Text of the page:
Friday, December 30, 2016

Chocolate Buttermilk Bundt Cake



This turned out to be one of the best cakes I've ever baked in my life. I was browsing around on Pinterest looking for something new to try out. I also had a new bag of Callebaut cocoa powder that I was waiting to play with. As I looked around I chanced upon this recipe on the Taste and Tell blog by Deborah Harroun. I had most of the ingredients and the recipe was the kind I like - straightforward and uncomplicated. What I didn't have I could make or replace easily and so I decided to try it out.

I didn't have cake flour so I made some - all you do is replace 2 tbsp of plain flour with 2 tbsp of cornflour for every cup of flour and sift it well. I made more than required for the recipe and stored the extra cake flour in a labelled canister in my baking supplies cupboard.

I didn't have Dutch processed cocoa so I just used the Callebaut cocoa I had.

For buttermilk I put in a dash of white vinegar into the required quantity of milk and let it sit for a few minutes.

Instead of unsalted butter I used normal Amul butter and didn't add salt as the recipe demands. Most of us are used to baking with Amul butter and so am I and I don't stress out when a recipe asks for unsalted butter because usually the recipe also required you to add salt. I just use good old Amul and no one has complained about my cakes yet!

I used a Nordicware bundt pan instead of a regular 'boring' cake tin to get a fancy looking cake. This was also because I didn't want to ice the cake and therefore wanted it to look nice on its own. Since the pan I have is quite large I doubled the recipe. You will find the original recipe in the link above.



Chocolate Buttermilk Bundt Cake


2/3 cup unsweetened cocoa powder
2/3 cup hot coffee
3 1/2 cups cake flour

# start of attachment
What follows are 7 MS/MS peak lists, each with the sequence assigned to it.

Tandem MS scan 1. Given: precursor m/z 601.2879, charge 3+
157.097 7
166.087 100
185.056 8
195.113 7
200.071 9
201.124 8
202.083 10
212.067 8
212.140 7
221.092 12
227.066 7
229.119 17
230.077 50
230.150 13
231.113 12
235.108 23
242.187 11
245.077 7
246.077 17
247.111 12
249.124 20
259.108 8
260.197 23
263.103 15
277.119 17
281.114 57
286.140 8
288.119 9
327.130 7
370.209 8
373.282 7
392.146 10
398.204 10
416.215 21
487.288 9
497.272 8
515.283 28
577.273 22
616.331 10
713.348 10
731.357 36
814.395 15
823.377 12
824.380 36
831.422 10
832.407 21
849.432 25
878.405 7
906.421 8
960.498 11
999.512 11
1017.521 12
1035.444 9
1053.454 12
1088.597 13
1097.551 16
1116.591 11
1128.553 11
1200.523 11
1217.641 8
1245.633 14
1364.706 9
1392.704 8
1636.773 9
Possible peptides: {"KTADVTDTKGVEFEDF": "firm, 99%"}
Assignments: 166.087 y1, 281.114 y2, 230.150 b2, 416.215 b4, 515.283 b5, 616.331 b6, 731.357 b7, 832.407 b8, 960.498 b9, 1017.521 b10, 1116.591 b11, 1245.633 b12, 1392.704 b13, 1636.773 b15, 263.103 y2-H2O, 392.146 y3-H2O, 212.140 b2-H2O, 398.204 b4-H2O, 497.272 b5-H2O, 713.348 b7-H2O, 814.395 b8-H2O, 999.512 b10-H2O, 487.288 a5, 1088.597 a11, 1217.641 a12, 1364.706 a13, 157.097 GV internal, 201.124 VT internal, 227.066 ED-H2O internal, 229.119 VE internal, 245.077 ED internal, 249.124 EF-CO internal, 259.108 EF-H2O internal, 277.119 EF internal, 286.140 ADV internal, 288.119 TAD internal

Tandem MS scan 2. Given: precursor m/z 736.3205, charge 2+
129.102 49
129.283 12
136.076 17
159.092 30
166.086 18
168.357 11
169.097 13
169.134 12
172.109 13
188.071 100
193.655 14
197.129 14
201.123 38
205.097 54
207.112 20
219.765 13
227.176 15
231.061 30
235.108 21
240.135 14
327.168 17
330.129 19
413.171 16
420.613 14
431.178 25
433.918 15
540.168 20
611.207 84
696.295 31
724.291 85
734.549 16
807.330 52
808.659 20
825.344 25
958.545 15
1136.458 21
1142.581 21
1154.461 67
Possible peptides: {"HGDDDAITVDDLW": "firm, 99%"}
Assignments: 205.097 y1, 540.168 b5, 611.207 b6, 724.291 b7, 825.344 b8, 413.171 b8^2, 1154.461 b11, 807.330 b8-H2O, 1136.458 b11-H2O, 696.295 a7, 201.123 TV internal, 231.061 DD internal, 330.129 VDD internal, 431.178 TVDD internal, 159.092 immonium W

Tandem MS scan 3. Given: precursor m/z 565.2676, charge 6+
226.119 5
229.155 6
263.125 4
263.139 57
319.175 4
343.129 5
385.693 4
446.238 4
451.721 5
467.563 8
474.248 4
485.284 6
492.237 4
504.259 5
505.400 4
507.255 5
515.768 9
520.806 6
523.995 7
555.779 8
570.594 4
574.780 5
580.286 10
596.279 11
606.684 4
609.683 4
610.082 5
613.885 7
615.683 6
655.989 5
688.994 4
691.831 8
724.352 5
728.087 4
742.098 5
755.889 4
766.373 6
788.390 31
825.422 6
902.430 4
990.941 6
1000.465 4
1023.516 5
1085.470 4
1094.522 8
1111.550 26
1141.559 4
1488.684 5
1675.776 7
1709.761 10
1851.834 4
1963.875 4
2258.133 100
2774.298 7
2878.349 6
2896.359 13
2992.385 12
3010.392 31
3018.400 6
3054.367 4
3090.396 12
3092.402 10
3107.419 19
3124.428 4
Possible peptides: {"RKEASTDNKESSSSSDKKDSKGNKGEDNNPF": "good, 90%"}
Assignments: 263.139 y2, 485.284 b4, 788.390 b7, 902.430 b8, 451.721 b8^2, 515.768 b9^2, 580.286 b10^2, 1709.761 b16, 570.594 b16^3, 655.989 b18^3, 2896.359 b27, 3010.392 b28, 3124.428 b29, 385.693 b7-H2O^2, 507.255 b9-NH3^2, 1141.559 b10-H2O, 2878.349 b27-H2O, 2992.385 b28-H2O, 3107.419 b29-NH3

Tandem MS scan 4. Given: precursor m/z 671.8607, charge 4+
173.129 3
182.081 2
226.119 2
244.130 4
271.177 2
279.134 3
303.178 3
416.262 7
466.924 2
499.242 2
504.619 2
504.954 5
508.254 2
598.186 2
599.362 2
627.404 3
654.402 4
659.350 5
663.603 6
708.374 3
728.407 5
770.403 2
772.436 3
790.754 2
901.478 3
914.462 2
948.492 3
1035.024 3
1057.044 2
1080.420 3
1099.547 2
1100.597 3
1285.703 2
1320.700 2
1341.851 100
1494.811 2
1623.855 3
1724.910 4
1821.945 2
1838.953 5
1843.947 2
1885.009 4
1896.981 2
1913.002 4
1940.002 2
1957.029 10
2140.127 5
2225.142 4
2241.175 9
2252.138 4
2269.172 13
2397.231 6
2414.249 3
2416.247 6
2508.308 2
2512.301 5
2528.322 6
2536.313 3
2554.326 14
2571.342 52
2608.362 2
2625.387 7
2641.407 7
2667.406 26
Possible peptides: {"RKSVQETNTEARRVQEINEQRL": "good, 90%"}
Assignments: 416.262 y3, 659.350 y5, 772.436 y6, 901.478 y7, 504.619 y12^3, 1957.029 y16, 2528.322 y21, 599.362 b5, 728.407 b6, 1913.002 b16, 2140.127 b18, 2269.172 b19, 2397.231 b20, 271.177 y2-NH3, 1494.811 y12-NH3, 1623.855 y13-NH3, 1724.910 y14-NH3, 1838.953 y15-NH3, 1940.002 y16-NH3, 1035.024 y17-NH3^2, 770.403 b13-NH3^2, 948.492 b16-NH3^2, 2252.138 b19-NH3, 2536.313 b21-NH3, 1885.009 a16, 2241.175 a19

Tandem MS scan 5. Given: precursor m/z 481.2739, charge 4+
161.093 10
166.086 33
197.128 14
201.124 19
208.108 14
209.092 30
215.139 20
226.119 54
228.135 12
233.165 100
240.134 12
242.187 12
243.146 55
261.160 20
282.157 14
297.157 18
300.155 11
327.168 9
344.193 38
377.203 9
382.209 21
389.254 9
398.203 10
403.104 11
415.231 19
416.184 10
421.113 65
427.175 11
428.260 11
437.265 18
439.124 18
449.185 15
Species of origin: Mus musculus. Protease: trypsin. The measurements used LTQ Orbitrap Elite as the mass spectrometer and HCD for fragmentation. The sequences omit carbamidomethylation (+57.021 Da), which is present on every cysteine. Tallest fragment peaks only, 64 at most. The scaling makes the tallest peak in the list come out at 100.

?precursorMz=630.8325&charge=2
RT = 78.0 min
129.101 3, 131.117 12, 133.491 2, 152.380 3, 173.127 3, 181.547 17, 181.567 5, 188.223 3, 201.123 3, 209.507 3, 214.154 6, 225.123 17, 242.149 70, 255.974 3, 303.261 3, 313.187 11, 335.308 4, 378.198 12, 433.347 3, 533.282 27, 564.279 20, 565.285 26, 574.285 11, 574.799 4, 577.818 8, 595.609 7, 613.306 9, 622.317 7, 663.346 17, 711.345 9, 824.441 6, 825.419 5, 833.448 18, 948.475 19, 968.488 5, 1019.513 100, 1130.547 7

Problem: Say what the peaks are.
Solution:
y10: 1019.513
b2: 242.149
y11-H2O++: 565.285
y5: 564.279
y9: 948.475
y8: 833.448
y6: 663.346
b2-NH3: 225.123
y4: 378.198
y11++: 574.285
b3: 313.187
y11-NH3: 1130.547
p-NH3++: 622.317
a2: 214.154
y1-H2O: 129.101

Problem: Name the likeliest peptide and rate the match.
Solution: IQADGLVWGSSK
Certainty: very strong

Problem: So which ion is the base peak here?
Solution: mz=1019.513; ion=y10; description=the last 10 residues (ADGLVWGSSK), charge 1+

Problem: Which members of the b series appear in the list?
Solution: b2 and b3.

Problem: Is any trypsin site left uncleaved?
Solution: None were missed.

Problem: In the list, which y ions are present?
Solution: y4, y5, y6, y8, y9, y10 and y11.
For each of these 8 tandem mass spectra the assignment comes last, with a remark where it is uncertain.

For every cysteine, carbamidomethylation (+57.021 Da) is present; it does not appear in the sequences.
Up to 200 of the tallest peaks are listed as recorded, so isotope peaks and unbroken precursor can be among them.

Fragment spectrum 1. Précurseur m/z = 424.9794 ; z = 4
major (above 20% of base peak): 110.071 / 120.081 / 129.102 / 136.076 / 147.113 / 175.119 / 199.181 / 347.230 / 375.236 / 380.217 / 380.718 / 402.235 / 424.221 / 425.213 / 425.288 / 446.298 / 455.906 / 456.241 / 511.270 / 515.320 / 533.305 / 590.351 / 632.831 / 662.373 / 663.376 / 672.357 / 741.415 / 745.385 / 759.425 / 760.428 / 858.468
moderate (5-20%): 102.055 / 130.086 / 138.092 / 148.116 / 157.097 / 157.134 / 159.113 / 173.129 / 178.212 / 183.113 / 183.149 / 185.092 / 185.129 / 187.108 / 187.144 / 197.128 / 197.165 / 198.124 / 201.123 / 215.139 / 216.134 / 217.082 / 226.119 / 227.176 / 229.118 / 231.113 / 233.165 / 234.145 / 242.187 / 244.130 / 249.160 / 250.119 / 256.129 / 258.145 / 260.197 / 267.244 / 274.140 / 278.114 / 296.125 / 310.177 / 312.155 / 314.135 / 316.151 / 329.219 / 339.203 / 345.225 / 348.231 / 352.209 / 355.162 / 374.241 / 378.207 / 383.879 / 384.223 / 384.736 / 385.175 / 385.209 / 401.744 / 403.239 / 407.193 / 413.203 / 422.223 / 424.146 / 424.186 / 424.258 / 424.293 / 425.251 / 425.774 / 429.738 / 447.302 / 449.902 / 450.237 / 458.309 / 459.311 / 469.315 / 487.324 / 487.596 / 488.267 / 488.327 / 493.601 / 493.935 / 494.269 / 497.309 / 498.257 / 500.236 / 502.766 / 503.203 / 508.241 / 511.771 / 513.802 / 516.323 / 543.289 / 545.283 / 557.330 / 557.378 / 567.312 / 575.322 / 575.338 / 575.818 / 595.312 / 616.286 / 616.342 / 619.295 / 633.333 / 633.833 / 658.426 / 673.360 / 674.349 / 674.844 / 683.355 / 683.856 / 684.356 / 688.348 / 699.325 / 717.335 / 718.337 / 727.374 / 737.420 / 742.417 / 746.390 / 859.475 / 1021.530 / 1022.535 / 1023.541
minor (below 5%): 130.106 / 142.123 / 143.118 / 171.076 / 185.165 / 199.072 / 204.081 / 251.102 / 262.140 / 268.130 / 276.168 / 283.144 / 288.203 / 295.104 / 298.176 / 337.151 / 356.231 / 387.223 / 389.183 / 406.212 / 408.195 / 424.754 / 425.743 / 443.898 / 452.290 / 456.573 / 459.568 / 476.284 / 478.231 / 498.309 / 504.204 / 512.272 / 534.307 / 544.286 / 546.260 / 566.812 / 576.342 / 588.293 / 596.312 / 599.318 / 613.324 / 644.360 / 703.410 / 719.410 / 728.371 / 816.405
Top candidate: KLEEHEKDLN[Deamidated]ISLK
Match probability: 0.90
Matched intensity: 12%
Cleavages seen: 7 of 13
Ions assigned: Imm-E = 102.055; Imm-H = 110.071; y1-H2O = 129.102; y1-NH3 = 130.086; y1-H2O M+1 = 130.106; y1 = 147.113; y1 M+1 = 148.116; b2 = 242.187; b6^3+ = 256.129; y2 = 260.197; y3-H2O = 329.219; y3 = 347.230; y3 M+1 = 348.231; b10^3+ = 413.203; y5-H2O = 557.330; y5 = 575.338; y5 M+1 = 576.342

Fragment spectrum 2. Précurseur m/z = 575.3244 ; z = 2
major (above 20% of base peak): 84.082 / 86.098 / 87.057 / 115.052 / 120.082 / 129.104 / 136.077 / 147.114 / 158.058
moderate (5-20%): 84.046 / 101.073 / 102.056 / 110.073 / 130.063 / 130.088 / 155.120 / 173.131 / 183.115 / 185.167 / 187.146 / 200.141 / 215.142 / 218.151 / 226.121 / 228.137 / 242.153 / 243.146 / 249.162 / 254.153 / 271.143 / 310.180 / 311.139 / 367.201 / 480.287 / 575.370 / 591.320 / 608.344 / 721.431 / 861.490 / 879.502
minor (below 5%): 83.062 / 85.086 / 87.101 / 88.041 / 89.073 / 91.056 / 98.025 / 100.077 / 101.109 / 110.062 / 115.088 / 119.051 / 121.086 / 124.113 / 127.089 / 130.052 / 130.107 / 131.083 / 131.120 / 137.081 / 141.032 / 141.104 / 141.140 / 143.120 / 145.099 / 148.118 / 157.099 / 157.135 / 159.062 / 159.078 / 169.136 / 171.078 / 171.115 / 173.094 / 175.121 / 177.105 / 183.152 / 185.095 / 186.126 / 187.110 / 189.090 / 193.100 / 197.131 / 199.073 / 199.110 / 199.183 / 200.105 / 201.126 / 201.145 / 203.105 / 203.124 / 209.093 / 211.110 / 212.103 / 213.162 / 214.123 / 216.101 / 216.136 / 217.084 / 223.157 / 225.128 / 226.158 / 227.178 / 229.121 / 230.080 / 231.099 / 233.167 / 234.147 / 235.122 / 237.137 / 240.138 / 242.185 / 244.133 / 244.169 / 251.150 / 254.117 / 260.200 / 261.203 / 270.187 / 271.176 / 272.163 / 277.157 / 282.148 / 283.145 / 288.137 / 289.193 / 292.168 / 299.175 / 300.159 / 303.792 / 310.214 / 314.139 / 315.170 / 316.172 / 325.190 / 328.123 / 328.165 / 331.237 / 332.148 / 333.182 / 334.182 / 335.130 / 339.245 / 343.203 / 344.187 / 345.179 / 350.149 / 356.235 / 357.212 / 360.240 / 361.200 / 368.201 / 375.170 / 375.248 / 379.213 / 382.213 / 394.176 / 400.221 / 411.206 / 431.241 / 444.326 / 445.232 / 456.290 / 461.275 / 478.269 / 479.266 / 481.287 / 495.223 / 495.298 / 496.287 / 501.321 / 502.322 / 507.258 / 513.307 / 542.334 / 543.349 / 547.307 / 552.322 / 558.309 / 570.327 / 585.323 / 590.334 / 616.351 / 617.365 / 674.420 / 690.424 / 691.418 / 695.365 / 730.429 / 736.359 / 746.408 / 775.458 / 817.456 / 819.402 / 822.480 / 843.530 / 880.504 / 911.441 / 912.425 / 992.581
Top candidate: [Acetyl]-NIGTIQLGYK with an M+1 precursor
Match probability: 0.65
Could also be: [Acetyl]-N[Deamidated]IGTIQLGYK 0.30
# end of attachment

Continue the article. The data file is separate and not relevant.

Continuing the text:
2 tsp baking powder
2 cups butter, softened
2 cups sugar
4 eggs
4 tsp vanilla
1/2 cup buttermilk
1 1/2 cups chocolate chips

Set the oven to preheat to 180C.

Butter the bundt pan well and dust with loose flour.

Mix the hot coffee and the cocoa powder till you have a smooth thick mixture. You can brew fresh coffee or simply use instant coffee and hot water like I did.

Now sift the cake flour with the baking powder into a clean mixing bowl and set aside.

In the bowl of your stand mixer (or in a large mixing bowl if you're using a hand held mixer) cream the butter and sugar till it's pale. This should take around 5 to 8 minutes.

Add the eggs one at a time and keep mixing between each egg. Make sure your eggs are not cold from the fridge because the batter might curdle. Don't panic if it does, though - just proceed with the recipe and it will sort itself out on its own.

Add the vanilla after the eggs and then start adding the cake flour. I use the smallest measuring cup from my set and slow the speed of the mixer as I drop in the flour a little at a time. Once the flour is all in and is just about combined it's time to add the coffee-cocoa mix. Keep the speed of the mixer slow so you don't splash everything with the liquid.

Once it's mixed in pour in the buttermilk. Mix and then finally add the chocolate chips and mix further till just blended into the batter.

Pour the cake batter into the prepared bundt pan and bake till the cake is cooked through - around 35 to 45 minutes depending on the size of the bundt and your oven. Poke the cake in the centre with a cake tester or long satay stick to check. If it comes out clean your cake is ready.

Let the cake cool in the tin for a while - at least 20 minutes - and then unmould carefully. Let the cake cool completely before you cut it or it will break while cutting.

You can serve the cake with a dollop of plain vanilla ice cream to balance the rich dark flavours of coffee and cocoa, or have it as it is like my family did.









1 comment:

Disha Khurana said...

Hey how much would 2 cups butter be in gms?